- College students are at a high risk for not getting an adequate amount of sleep due to varying class times, demanding work schedules, and busy social lives. These demands can often make sleep a low priority. However, problems with insomnia and ongoing sleep deprivation have many negative repercussions such as memory problems and difficulty in logical reasoning. Inadequate sleep can interrupt physiological processes related to hormone function and blood pressure, as well as decreases both efficiency and ability to concentrate. Although a college schedule may seem chaotic, getting enough sleep is critical to your health. Take these tips with you and get some rest.
Naps are good
- Providing you have enough time, it’s ok to take a short power nap to help your energy levels. A 15-20 min nap works wonders. Be sure to not overdue your naptime or do it too close to your bed time.
Work separate from your bed
- Maintain your bed as a sleep only space. By only using your bed for sleep your brain will recognize this as a sleep only space. Doing homework or watching TV in your bed tricks your mind into thinking it is a space other than sleep.
Get a full night's rest whenever you can
- For most people proper sleep hours varies anywhere from 7-9 hours. Keep it in that range to feel fully rested.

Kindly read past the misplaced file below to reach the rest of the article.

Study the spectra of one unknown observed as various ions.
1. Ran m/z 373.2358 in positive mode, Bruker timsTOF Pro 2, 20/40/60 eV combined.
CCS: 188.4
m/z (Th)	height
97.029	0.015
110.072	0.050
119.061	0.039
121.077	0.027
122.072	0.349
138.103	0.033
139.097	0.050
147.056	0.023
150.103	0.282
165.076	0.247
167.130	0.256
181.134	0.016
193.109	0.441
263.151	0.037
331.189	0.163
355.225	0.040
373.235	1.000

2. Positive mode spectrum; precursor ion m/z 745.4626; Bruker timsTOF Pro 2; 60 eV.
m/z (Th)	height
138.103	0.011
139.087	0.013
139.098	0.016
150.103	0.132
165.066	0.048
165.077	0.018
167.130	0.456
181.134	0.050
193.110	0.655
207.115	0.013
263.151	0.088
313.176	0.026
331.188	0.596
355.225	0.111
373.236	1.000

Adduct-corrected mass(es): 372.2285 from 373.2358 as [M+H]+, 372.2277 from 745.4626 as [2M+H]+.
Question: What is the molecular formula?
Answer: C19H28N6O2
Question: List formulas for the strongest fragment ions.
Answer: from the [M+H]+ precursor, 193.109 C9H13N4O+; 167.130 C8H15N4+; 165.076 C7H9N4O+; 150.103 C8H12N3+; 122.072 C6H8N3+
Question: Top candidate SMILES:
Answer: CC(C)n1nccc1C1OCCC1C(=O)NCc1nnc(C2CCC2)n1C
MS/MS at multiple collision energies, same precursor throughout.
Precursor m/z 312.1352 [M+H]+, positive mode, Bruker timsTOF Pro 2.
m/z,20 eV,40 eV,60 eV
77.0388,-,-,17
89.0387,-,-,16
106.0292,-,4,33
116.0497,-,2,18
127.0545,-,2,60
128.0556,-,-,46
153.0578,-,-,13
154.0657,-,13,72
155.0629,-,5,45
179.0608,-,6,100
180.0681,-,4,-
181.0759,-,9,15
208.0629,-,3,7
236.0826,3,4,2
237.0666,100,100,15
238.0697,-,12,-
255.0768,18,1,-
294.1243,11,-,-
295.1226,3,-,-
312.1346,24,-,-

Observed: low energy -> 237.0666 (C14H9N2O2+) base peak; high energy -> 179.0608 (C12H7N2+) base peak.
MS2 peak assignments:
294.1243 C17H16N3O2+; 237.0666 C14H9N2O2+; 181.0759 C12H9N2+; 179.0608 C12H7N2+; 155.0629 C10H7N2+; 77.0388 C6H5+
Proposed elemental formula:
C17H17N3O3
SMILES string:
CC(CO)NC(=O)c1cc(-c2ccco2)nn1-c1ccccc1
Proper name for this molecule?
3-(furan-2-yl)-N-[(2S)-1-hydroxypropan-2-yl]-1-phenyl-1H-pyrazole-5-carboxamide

Routine Routine Routine
- It can be hard to stick to a schedule, due to classes, work and spontaneous college activities. But keeping yourself on a similar schedule each day can vastly improve chances of a good night’s sleep. A routine enables your mind and body to know that bedtime is approaching.
Keep sleep a priority
- A lack of sleep negatively effects your health by weakeing your immune system and can also reduce your ability to concentrate and to excel at class. Try to get as much sleep as you need.
Communicate bedtimes with roommates
- Try to be on the same page with your roommate(s) when sharing a room. This way all of you and your roomies get the sleep you need.
Avoid all nighters
- Not only does this throw off your sleep schedule, it is proven that a tired brain does not function as efficiently as a rested one. Although you may feel like you need to study all night to do well you might be doing yourself a disservice.
Avoid caffeine, eating and drinking before bed
- Do the best you can to not throw off your body's internal clock. Try to limit consumption to a few hours before bed.
For additional information on good sleep hygeine click Sleep.pdf for a summary document highlighting good sleep hygeine (developed by Drs. D. A. Williams and M. Carey from the University of Michigan, Chronic Pain and Fatigue Research Center).